How Women Advance the Internationalization of the Far-Right

Authored by: Sarah Kenny

Categories: Human Rights, Violent Conflict
Sub-Categories: Countering Violent Extremism, Violent Extremism
Country: The United States
Region: North America
Year: 2019
Citation: Kenny, Sarah. "How Women Advance the Internationalization of the Far-Right." Women In International Security. August 2019.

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Executive Summary

Depictions of the alt-right, like the grisly images from Charlottesville, feature few to no women actors. This lack of representation of women in the alt-right insinuates that women play an insignificant role in this movement, if any at all. But women do in fact make significant contributions to the alt-right movement. Moreover, the systematic mischaracterization of the alt-right movement as a genderless movement weakens governmental, civil society, and community level approaches to preventing and countering far-right extremism.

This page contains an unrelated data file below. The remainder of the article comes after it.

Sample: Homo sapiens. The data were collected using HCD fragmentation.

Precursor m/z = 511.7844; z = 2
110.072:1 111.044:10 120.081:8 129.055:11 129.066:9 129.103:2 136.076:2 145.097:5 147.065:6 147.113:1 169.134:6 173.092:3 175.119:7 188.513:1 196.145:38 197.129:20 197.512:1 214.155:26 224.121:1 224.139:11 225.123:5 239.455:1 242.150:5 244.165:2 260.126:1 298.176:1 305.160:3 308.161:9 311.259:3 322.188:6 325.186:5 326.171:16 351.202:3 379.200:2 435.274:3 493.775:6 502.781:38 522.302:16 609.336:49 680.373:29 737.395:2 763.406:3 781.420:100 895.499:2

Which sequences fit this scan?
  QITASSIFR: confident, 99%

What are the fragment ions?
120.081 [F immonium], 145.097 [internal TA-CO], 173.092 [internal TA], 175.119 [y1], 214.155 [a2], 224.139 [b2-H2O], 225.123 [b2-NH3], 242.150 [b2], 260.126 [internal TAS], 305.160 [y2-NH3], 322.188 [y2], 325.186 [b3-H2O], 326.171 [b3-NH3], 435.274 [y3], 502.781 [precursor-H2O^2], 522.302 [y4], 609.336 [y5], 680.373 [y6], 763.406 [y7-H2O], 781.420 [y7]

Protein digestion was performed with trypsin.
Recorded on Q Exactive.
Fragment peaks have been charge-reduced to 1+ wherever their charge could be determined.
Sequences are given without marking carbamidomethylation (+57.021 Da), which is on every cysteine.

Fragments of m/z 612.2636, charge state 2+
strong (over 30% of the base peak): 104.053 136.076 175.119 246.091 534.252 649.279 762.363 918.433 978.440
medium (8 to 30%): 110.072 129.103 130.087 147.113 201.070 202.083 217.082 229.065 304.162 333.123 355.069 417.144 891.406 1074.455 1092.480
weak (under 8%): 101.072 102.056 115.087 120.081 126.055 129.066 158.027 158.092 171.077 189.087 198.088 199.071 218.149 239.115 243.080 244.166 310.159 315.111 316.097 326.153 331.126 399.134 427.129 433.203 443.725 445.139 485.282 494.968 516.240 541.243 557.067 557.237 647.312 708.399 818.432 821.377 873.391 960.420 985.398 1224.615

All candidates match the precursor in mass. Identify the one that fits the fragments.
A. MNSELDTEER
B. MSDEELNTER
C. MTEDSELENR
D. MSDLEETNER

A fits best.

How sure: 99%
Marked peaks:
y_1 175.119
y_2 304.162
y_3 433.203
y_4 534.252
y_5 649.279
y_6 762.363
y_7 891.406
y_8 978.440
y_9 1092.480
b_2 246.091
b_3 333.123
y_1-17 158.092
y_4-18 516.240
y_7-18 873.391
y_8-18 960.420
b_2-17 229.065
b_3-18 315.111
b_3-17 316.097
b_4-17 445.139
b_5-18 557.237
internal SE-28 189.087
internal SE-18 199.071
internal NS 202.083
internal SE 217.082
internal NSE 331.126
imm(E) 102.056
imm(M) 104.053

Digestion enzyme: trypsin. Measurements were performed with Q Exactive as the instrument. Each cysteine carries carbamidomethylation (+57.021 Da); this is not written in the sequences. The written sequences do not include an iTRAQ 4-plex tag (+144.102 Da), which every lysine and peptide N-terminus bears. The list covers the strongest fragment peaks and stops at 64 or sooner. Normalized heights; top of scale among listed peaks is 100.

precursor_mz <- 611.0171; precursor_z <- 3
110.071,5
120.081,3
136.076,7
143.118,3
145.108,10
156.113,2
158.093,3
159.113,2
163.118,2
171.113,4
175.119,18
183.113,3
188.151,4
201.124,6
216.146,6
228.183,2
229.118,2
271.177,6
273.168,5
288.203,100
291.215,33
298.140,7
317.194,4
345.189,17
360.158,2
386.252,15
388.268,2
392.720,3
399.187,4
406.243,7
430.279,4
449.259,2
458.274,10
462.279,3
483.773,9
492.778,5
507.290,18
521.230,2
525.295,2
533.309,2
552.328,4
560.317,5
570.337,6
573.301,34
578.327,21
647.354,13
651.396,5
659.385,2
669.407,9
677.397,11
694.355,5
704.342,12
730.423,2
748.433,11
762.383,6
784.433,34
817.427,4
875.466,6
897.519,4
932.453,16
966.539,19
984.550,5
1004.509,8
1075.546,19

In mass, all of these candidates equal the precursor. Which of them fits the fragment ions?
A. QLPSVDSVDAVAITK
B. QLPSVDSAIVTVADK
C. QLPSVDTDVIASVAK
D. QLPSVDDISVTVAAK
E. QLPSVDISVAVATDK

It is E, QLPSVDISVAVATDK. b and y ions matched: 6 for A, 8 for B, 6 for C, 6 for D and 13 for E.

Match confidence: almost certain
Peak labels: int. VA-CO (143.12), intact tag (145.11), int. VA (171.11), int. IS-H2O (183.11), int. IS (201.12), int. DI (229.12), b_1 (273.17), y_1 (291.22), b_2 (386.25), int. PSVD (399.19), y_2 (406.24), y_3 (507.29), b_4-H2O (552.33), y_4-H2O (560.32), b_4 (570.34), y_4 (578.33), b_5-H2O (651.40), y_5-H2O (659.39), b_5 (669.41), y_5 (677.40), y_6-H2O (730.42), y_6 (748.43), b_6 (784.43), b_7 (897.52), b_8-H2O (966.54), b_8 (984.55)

Research on far-right violent extremism is limited and on the role that women play even more so. This paper’s arguments and recommendations are informed by primary source interviews I conducted with two former neo-Nazi women: Angela King and Shannon Martinez. King was involved in right-wing extremist activity into her mid-20s, when she was sent to federal prison for a hate crime. After her release from prison, King pursued higher education and co-founded Life After Hate, a peace activism organization that supports deradicalization. Martinez likewise turned her back on farright extremism at the age of 20 and has since dedicated her career to counterextremist activism.